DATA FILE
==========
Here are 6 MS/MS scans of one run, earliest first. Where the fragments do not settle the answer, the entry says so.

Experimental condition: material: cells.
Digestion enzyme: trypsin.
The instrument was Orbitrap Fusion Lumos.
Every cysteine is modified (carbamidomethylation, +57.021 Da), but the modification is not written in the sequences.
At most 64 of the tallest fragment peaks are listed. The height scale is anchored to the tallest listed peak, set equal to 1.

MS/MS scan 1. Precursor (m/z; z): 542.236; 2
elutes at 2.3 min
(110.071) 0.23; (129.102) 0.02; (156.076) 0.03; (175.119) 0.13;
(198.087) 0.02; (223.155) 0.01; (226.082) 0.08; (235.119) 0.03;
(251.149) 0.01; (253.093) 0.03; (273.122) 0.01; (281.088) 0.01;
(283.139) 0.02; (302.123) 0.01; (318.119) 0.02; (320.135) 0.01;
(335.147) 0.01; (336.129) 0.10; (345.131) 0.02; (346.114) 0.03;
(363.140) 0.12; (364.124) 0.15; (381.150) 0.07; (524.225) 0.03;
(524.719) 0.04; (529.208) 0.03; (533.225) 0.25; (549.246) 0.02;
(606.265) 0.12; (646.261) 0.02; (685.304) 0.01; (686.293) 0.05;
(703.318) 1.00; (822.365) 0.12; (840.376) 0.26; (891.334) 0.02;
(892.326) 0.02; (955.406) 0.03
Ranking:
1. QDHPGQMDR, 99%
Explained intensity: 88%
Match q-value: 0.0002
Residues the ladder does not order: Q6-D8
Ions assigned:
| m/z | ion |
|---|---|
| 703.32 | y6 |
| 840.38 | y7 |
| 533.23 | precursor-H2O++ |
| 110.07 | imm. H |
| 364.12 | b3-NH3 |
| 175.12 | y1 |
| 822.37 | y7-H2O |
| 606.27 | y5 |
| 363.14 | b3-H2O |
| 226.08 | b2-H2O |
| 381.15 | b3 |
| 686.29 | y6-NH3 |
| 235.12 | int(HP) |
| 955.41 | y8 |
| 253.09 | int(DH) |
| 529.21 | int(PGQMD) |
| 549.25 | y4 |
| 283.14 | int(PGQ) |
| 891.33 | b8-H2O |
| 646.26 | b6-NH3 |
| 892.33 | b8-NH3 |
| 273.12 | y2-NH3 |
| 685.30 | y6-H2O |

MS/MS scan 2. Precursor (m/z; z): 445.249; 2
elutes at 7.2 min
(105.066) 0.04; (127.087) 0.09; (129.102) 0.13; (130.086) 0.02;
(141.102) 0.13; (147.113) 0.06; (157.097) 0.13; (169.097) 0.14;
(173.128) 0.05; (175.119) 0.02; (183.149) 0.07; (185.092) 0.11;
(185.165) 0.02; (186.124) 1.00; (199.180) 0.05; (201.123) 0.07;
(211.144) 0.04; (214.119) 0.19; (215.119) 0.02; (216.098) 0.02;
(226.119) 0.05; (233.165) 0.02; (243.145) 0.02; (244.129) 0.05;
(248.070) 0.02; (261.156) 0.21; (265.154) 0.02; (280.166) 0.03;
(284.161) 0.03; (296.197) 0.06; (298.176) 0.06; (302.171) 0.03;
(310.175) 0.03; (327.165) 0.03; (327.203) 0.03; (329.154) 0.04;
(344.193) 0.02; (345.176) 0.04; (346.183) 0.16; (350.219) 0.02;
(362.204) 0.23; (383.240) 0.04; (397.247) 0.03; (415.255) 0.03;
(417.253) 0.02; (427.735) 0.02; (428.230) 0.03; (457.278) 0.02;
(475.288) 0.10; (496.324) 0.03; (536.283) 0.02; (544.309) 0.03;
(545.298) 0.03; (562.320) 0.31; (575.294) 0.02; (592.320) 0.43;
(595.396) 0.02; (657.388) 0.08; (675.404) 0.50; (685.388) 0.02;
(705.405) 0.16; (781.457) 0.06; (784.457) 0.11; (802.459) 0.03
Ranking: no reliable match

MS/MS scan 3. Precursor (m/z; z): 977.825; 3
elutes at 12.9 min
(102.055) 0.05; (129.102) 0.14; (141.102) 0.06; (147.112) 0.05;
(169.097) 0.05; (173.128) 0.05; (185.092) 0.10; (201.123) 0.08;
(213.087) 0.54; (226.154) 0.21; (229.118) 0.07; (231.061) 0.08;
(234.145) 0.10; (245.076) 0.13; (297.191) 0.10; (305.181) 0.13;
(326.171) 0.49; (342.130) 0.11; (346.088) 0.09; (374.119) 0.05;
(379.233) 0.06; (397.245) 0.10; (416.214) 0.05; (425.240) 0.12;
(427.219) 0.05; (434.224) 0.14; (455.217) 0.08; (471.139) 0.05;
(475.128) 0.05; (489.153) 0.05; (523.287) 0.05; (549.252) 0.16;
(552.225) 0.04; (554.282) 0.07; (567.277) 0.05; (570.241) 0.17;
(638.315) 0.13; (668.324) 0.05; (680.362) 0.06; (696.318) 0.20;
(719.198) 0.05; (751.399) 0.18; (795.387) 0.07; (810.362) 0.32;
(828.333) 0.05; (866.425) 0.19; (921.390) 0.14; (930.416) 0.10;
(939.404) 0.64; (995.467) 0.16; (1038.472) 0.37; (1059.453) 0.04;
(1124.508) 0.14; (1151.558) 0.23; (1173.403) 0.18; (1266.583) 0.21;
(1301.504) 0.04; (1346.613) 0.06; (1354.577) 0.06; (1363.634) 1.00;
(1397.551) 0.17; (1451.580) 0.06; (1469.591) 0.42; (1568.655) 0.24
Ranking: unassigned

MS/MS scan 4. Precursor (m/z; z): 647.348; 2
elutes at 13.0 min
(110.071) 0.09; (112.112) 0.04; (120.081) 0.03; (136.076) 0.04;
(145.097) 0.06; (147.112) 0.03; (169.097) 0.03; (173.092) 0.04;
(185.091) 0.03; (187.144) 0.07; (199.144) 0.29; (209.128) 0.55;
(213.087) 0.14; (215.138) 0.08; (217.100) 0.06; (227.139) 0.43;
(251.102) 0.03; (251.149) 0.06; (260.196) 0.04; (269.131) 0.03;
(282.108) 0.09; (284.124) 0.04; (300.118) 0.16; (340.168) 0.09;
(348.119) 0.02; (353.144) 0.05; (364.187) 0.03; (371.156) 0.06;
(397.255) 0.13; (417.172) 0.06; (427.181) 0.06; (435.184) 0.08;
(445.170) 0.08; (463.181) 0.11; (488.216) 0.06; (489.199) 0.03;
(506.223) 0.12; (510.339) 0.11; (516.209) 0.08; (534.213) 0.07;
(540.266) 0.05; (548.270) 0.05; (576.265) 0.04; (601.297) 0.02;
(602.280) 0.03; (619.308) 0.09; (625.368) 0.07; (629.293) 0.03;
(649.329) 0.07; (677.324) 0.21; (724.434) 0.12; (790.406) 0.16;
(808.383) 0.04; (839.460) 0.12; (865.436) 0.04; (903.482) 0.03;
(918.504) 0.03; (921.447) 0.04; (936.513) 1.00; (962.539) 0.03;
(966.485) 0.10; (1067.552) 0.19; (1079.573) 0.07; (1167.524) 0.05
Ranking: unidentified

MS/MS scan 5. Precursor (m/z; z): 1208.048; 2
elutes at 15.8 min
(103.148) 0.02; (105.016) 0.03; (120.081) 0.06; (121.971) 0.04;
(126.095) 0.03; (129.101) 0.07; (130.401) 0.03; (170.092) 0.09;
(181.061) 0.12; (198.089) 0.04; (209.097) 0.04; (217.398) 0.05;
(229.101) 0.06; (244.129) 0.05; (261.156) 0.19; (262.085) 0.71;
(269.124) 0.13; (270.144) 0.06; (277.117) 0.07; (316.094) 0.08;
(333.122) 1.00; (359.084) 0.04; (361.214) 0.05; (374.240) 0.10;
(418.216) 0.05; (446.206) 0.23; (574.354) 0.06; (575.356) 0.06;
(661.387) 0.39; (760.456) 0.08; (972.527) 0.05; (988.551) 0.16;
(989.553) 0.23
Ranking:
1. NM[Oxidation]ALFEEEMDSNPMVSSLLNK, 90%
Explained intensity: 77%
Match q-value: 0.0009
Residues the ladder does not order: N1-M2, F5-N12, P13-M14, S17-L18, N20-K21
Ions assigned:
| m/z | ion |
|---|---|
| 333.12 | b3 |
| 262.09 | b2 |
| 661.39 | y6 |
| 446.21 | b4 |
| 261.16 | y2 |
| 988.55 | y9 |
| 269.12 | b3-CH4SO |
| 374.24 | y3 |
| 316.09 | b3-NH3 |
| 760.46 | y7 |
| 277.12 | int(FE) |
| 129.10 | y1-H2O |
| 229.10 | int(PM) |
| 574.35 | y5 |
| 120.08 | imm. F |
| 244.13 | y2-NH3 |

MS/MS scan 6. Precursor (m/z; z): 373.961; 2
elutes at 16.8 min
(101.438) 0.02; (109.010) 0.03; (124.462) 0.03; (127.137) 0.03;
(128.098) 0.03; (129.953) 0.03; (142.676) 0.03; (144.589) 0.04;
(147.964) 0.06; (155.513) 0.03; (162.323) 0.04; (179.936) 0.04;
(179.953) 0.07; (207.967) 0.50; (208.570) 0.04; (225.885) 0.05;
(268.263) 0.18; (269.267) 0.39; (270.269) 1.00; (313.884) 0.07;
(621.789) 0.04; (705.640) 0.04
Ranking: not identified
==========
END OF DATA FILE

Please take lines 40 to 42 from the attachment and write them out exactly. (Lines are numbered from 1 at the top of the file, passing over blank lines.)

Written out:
| 955.41 | y8 |
| 253.09 | int(DH) |
| 529.21 | int(PGQMD) |